Mohandas Gandhi was on his way to his daily prayer meeting in New Delhi when an assassin shot him on January 30, 1948. The 78-year-old activist was known around the world for leading India’s independence movement against the British Empire. His death came less than a year after India finally won its independence, leaving the country “stunned and bewildered,” as The New York Times put it, as to how it would navigate its new nationhood without him.
Gandhi wasn't globally loved
To many Indians, he was “Mahatma Gandhi” or simply “the Mahatma,” meaning “great soul.” Yet he wasn’t universally beloved. His assassin, 36-year-old Nathuram Godse, was a Hindu extremist angry at Gandhi, a fellow Hindu, for advocating unity between India’s Hindus and Muslims. Just 10 days before his assassination, a Hindu refugee from Pakistan named Madanlal Pahwa set off a bomb at one of Gandhi’s prayer meetings.
“Don't do this,” Gandhi implored after the bombing. “The Hindu religion is not going to be saved by such acts. I insist that if the Hindu religion is to be saved, it can be saved only through the kind of work I am doing.”
But a week and a half after, Godse approached Gandhi and shot him three times at point-blank range in front of about 1,000 of his followers. At this point in his life, the elderly Gandhi was weak from years of hunger strikes and was walking to his prayer meeting with the help of two of his grandnieces. After people nearby saw what Godse had done, they beat him with sticks until the police took him away. When the news reached Bombay (now Mumbai), rioting broke out immediately. The next year, India executed Godse and a co-conspirator by hanging.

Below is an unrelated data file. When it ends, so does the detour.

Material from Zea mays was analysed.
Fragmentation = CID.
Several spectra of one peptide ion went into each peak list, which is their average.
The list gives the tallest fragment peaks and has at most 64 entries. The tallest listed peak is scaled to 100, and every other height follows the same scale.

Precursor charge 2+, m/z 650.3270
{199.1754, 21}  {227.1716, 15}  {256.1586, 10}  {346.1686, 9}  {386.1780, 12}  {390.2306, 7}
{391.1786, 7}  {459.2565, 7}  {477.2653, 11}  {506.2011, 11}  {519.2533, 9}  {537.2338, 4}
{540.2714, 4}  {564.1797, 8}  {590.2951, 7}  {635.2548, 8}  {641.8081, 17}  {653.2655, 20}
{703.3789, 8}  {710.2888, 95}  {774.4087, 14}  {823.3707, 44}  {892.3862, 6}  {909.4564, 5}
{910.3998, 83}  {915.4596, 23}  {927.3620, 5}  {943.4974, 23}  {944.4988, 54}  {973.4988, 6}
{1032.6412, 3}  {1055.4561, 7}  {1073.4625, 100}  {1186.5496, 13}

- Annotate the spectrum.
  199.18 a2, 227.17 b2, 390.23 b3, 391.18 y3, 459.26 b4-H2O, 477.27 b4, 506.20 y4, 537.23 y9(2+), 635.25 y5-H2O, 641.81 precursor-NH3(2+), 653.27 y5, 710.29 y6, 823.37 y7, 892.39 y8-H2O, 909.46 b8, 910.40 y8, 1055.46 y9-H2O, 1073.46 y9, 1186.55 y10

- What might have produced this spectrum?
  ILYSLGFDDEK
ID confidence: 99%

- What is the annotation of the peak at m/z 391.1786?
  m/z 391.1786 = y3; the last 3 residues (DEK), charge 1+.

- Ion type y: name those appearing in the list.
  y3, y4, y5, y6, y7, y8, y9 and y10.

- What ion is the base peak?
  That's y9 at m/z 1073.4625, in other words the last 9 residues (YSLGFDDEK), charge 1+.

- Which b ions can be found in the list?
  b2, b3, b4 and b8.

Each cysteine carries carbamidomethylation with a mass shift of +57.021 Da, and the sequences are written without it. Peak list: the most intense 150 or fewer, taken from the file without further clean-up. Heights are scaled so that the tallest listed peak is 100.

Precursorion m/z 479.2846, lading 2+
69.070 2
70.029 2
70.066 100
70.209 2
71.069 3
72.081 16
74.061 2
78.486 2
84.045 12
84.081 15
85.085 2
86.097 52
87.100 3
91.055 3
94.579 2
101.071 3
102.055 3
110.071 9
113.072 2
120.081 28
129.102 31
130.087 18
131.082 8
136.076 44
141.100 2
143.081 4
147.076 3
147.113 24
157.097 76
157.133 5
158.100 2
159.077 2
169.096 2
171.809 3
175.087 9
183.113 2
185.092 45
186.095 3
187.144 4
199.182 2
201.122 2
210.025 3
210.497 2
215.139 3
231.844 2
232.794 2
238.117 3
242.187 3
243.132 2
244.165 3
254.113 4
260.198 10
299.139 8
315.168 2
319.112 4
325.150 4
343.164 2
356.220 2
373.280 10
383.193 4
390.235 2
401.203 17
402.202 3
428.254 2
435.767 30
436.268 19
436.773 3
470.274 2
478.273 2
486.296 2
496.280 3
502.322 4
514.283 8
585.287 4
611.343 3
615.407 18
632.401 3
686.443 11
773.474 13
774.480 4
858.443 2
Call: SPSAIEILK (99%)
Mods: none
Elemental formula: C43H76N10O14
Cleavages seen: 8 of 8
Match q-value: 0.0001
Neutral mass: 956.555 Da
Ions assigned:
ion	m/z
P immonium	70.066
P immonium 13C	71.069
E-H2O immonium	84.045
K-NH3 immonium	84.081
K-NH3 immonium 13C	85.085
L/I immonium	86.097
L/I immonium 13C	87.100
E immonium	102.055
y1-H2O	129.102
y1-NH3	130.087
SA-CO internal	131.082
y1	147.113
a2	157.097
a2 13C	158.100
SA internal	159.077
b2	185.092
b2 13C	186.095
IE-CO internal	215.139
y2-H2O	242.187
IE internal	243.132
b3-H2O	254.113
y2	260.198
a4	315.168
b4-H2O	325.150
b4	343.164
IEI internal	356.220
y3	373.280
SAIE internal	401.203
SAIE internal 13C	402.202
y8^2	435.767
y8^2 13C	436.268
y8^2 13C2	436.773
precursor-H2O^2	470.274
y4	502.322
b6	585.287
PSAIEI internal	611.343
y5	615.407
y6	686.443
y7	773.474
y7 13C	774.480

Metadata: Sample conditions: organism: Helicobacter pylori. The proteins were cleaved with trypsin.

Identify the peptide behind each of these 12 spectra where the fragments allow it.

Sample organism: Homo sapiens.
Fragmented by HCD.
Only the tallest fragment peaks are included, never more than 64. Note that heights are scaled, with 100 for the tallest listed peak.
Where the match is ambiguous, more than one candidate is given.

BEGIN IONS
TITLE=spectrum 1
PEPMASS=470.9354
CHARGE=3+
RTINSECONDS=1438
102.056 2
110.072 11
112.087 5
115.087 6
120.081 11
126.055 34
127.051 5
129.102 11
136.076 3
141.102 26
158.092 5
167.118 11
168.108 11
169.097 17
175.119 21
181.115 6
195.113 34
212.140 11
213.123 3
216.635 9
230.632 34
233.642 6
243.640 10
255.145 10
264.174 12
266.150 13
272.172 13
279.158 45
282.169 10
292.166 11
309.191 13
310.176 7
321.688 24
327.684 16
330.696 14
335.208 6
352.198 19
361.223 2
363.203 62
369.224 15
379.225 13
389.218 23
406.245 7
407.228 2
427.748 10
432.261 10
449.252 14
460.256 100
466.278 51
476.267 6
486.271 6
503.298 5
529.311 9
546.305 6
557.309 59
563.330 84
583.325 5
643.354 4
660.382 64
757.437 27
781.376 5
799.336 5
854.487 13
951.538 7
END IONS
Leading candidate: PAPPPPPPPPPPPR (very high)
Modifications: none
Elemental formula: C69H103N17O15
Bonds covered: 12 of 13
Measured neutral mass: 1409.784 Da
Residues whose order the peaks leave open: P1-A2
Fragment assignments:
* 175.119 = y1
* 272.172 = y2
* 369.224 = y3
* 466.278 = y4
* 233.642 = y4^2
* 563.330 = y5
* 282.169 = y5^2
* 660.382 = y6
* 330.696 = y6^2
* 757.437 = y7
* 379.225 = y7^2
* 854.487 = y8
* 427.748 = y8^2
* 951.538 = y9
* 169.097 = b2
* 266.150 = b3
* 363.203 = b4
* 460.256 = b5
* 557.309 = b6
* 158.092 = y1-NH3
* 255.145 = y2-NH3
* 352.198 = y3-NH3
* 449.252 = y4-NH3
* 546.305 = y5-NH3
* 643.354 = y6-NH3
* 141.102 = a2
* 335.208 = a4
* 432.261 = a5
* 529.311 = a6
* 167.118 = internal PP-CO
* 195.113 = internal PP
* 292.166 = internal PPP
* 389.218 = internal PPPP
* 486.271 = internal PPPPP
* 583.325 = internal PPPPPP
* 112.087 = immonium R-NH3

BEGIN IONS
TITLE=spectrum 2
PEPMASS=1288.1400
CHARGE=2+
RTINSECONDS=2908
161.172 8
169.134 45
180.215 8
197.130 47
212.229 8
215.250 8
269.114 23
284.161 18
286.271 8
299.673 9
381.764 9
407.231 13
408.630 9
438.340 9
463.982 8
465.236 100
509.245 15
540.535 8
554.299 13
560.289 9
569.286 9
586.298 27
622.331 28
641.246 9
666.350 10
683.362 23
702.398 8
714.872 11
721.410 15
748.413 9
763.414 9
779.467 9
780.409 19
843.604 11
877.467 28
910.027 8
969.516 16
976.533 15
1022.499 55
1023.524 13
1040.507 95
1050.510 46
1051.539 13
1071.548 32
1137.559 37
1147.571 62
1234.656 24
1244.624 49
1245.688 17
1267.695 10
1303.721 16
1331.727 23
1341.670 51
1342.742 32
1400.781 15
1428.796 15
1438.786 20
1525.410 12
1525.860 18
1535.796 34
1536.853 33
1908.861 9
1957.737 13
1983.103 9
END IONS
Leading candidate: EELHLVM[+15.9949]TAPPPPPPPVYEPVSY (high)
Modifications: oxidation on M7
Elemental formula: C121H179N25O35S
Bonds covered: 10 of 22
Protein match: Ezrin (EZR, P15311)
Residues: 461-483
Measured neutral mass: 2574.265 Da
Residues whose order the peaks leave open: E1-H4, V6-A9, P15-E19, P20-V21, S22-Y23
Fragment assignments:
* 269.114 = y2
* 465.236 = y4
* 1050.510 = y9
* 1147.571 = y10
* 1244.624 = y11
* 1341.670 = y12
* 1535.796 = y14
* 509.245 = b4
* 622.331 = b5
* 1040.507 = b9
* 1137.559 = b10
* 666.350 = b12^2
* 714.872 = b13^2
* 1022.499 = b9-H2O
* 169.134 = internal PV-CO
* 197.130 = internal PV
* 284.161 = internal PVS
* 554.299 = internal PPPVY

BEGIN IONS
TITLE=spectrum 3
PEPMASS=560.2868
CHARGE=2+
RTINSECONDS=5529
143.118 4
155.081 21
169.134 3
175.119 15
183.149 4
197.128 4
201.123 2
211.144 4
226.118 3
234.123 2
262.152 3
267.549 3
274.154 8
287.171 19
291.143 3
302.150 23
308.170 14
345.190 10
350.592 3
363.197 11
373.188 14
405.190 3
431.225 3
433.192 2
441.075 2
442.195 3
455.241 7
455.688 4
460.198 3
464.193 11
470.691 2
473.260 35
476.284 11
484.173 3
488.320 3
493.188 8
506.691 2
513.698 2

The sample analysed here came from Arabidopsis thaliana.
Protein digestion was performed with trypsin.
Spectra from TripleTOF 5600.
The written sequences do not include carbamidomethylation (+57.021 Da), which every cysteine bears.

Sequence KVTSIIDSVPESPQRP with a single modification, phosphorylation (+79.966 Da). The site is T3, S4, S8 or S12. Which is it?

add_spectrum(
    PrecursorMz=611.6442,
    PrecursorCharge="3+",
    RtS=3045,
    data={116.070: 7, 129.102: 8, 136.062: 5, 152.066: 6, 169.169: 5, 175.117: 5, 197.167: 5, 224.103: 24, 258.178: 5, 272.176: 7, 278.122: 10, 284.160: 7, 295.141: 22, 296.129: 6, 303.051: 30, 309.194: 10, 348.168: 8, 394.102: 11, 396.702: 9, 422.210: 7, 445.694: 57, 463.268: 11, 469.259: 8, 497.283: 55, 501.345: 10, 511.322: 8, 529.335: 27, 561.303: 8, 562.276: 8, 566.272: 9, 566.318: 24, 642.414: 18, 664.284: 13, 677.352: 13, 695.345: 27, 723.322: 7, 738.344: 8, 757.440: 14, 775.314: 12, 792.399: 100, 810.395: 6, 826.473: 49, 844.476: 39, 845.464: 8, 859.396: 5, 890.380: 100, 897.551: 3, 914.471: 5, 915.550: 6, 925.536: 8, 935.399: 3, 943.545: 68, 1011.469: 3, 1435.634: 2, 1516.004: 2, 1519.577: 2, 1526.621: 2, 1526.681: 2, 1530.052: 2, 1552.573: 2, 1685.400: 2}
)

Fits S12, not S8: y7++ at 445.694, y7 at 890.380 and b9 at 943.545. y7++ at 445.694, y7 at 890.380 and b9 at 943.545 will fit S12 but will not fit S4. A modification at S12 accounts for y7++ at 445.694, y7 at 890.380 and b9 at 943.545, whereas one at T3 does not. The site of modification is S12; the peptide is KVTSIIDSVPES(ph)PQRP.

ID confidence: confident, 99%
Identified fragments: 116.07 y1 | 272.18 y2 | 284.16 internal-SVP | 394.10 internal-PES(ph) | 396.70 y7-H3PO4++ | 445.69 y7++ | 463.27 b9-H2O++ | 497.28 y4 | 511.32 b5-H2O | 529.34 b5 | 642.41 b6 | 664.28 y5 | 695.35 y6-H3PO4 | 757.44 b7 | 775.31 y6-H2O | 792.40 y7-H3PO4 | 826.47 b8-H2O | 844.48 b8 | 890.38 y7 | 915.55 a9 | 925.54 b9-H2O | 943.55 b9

A close look into Gandhi's life led to some worrisome discoveries
Gandhi was born in 1869 during the British Raj that governed most of modern-day India, Pakistan and Bangladesh. He spent the majority of his 20s and 30s as a lawyer and civil rights activist in South Africa, where he fought the white government’s discrimination against Indians. It was there that he first began practicing the nonviolent civil disobedience that would later influence Martin Luther King Jr. After moving back to India in 1914, Gandhi fought against the British Raj and the Indian caste system that classified some people as “untouchables.”
Closer examination of Gandhi’s life has led to some troubling discoveries. Biographer Jad Adams writes that Gandhi often forced young women, including at least one of his grandnieces, to sleep naked with him. In addition, South African academics Ashwin Desai and Goolam Vahed argue in their book, The South African Gandhi: Stretcher-Bearer of Empire, that Gandhi didn’t have a problem with the South African government’s treatment of Africans.
“Gandhi believed in the Aryan Brotherhood,” Desai told BBC News. “This involved whites and Indians higher up than Africans on the civilized scale. To that extent, he was a racist. To the extent that he wrote Africans out of history or was keen to join with whites in their subjugation he was a racist.”
Gandhi portrayed some anti-Muslim bias by portraying Muslims as aggressive bullies in his writing. Even so, he opposed the 1947 Partition that divided India and Pakistan and situated the latter as a “homeland” for Muslims to migrate to. In the wake of Partition, violence between Hindus and Muslims broke out in northern cities like New Delhi, where Gandhi was assassinated at his residence of Birla House.
Hundreds of people rushed to see Gandhi's dead body
The night Gandhi was shot, Prime Minister Jawaharlal Nehru broadcast to the nation that Gandhi was dead and would be cremated the next morning. In New Delhi, “The crowds insisted they wished to see Gandhi's face once more… All roads to Birla House were jammed,” reported United Press International that evening.
“As the night wore on the throng, silent but insistent, began to press back the police guard,” UPI continued. “Soon at least 200 Indians were over the walls of the mansion and trying to break through the last police line to the room where Gandhi's body [lay].”